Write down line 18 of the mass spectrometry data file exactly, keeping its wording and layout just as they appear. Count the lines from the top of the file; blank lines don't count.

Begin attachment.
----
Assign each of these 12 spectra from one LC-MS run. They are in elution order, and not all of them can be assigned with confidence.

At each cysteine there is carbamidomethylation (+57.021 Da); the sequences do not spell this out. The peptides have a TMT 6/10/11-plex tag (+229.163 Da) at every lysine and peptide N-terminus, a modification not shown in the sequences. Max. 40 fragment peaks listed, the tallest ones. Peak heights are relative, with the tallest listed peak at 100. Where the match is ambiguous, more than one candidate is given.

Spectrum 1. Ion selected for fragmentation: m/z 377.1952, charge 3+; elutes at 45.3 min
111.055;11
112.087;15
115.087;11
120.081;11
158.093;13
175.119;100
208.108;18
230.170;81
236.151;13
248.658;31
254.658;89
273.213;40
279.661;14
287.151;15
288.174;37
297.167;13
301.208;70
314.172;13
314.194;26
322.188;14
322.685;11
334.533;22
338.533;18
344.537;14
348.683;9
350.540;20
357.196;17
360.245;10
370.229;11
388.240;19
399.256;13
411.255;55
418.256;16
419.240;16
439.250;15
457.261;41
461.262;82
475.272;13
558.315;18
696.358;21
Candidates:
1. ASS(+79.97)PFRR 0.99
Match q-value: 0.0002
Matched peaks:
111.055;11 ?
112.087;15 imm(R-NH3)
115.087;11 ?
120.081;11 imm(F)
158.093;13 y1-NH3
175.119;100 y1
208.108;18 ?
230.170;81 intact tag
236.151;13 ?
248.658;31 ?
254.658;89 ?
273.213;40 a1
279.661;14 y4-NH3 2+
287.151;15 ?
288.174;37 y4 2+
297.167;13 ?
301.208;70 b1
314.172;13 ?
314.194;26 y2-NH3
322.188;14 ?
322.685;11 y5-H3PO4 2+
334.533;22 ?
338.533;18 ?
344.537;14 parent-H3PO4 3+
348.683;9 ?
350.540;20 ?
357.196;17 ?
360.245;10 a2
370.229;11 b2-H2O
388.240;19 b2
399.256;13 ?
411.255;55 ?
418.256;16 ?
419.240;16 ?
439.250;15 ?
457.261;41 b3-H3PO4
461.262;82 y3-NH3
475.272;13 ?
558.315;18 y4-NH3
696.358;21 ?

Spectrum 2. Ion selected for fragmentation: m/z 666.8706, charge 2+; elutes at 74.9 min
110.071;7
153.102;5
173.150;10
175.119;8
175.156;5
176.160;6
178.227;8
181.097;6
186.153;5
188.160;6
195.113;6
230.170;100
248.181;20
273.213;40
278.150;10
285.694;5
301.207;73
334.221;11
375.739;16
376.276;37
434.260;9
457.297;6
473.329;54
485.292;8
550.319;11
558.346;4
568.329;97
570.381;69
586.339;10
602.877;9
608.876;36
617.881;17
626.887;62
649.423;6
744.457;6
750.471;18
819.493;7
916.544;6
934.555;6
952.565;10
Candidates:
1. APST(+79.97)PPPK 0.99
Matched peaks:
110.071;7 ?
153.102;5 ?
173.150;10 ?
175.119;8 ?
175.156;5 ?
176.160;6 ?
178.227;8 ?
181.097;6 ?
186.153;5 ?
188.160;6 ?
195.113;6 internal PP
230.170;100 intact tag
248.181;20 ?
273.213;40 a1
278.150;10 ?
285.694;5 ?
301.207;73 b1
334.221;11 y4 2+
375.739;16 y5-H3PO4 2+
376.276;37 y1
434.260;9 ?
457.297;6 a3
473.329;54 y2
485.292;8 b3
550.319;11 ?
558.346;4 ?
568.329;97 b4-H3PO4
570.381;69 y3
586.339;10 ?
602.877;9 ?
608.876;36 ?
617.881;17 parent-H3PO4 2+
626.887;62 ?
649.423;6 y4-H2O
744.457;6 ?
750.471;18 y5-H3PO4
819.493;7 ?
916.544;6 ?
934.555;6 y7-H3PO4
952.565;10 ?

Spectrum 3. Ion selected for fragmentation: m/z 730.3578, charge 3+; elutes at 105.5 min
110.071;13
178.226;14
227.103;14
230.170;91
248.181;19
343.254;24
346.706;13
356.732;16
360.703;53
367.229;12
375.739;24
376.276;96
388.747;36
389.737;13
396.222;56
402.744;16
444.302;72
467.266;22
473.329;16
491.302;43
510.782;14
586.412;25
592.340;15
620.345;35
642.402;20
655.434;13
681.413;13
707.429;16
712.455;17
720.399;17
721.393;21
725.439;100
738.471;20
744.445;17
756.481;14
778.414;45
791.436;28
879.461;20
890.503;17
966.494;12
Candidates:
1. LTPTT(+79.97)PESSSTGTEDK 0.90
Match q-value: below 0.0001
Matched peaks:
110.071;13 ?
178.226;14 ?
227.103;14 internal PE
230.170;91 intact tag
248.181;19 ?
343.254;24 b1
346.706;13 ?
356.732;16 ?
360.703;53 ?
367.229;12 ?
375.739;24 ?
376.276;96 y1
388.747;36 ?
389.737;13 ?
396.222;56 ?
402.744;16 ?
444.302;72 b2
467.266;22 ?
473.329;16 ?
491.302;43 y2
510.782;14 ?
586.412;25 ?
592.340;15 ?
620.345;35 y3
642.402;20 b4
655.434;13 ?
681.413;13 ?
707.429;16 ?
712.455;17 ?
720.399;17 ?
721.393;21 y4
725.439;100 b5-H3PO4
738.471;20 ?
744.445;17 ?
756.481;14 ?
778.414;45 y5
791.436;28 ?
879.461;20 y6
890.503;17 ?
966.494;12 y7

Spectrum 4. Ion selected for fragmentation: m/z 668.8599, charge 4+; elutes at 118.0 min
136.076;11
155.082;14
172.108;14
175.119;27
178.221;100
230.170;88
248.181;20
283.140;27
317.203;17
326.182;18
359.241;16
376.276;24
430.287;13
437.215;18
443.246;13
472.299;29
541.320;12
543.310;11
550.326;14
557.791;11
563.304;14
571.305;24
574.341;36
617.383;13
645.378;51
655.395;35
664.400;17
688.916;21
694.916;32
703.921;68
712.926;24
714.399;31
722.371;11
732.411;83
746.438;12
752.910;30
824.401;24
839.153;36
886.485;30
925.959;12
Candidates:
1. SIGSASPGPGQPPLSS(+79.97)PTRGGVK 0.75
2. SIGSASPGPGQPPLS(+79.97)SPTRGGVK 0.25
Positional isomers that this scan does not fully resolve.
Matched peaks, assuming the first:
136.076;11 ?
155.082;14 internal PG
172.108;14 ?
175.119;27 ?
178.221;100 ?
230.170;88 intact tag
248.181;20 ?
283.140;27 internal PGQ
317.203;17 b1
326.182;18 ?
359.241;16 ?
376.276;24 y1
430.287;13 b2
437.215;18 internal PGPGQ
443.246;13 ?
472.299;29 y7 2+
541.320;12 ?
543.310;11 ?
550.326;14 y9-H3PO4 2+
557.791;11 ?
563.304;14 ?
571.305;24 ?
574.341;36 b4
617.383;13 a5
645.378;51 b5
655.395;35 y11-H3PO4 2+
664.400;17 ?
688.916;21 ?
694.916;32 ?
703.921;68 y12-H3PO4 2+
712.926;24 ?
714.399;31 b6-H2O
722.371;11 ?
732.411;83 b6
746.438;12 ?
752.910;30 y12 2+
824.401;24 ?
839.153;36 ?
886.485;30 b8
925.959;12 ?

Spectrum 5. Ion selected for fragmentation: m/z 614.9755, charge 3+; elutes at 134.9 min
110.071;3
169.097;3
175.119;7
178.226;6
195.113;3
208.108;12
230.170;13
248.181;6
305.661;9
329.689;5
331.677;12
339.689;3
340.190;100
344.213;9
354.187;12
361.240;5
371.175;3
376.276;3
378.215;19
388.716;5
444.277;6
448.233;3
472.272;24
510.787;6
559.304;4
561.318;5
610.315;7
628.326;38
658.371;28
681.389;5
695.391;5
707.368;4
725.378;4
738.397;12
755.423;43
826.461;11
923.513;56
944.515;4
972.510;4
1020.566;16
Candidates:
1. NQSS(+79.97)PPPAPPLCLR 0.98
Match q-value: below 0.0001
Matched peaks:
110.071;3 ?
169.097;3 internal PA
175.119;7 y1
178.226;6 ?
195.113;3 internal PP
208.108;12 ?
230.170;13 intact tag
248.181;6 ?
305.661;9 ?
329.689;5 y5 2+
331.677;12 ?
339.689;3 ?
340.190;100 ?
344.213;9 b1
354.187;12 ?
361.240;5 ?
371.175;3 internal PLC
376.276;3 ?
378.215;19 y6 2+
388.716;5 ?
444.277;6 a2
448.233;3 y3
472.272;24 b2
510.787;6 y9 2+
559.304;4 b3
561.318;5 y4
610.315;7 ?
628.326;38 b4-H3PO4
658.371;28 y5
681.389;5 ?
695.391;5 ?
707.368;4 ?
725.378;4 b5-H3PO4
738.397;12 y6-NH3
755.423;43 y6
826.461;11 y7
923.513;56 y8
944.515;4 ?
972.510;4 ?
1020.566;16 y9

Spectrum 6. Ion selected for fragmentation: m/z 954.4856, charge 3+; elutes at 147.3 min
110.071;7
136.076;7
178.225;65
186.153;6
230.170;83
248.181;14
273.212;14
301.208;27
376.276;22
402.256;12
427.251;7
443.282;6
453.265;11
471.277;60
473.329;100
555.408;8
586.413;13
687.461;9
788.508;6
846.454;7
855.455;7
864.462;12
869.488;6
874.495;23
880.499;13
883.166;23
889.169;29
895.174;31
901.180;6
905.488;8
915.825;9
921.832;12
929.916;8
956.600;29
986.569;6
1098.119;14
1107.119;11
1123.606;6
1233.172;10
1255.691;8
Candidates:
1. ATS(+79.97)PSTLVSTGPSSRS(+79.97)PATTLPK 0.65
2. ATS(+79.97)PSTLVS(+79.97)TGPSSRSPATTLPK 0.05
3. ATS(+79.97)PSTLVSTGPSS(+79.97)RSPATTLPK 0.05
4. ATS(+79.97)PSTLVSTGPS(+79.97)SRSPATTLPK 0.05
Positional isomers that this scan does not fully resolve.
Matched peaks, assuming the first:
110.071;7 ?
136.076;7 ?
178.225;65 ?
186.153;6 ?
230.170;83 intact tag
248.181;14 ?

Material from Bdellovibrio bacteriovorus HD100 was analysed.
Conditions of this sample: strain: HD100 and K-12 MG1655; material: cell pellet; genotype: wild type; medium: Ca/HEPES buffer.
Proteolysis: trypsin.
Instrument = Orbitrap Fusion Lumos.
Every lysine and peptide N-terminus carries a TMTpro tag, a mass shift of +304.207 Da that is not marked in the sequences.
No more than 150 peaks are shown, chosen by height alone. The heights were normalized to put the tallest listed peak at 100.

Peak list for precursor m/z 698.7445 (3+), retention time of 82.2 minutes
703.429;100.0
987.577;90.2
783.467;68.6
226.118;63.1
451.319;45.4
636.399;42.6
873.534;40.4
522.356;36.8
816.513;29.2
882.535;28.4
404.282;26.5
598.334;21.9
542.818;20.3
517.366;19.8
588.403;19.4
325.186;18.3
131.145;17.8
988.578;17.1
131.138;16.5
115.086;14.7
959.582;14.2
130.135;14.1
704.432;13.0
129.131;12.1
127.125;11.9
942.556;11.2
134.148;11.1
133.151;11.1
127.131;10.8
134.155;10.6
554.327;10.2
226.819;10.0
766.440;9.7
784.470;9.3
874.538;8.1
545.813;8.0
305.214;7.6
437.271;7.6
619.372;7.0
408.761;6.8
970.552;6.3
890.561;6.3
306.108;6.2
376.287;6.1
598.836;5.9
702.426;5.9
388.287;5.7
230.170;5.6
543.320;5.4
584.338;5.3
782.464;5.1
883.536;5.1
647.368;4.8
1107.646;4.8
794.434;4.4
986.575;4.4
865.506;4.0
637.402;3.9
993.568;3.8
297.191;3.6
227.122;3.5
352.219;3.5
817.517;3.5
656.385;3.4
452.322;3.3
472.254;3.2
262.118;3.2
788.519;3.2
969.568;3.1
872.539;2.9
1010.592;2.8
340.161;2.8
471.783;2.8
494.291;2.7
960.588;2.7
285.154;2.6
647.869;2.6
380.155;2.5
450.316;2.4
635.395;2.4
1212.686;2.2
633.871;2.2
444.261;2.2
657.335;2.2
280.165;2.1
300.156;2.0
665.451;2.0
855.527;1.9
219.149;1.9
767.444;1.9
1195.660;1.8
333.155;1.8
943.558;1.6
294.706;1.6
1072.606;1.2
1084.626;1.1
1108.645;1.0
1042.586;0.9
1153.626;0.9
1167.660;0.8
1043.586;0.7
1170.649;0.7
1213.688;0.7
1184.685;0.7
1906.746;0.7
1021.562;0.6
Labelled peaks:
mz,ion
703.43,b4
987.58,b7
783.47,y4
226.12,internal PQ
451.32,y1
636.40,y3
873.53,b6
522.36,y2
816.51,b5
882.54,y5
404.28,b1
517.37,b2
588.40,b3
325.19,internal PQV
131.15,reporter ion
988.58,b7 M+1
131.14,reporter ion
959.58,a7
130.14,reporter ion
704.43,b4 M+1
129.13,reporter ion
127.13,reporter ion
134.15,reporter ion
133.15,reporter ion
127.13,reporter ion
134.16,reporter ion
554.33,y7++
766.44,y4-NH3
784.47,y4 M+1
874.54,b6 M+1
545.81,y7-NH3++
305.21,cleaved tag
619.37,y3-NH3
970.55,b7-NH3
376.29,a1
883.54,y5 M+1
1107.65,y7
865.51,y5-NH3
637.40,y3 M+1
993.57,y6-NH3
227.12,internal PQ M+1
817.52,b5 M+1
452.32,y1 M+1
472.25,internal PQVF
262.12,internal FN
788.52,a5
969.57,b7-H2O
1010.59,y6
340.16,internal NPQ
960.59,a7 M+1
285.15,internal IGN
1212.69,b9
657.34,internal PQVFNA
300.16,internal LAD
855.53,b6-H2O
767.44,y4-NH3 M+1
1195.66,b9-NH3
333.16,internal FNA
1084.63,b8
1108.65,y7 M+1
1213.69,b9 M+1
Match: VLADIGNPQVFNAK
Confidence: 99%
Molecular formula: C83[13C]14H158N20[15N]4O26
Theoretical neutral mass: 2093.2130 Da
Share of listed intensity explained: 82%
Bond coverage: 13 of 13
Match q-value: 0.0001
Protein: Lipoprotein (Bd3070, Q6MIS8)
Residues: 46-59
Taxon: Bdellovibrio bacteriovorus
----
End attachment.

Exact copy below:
288.174;37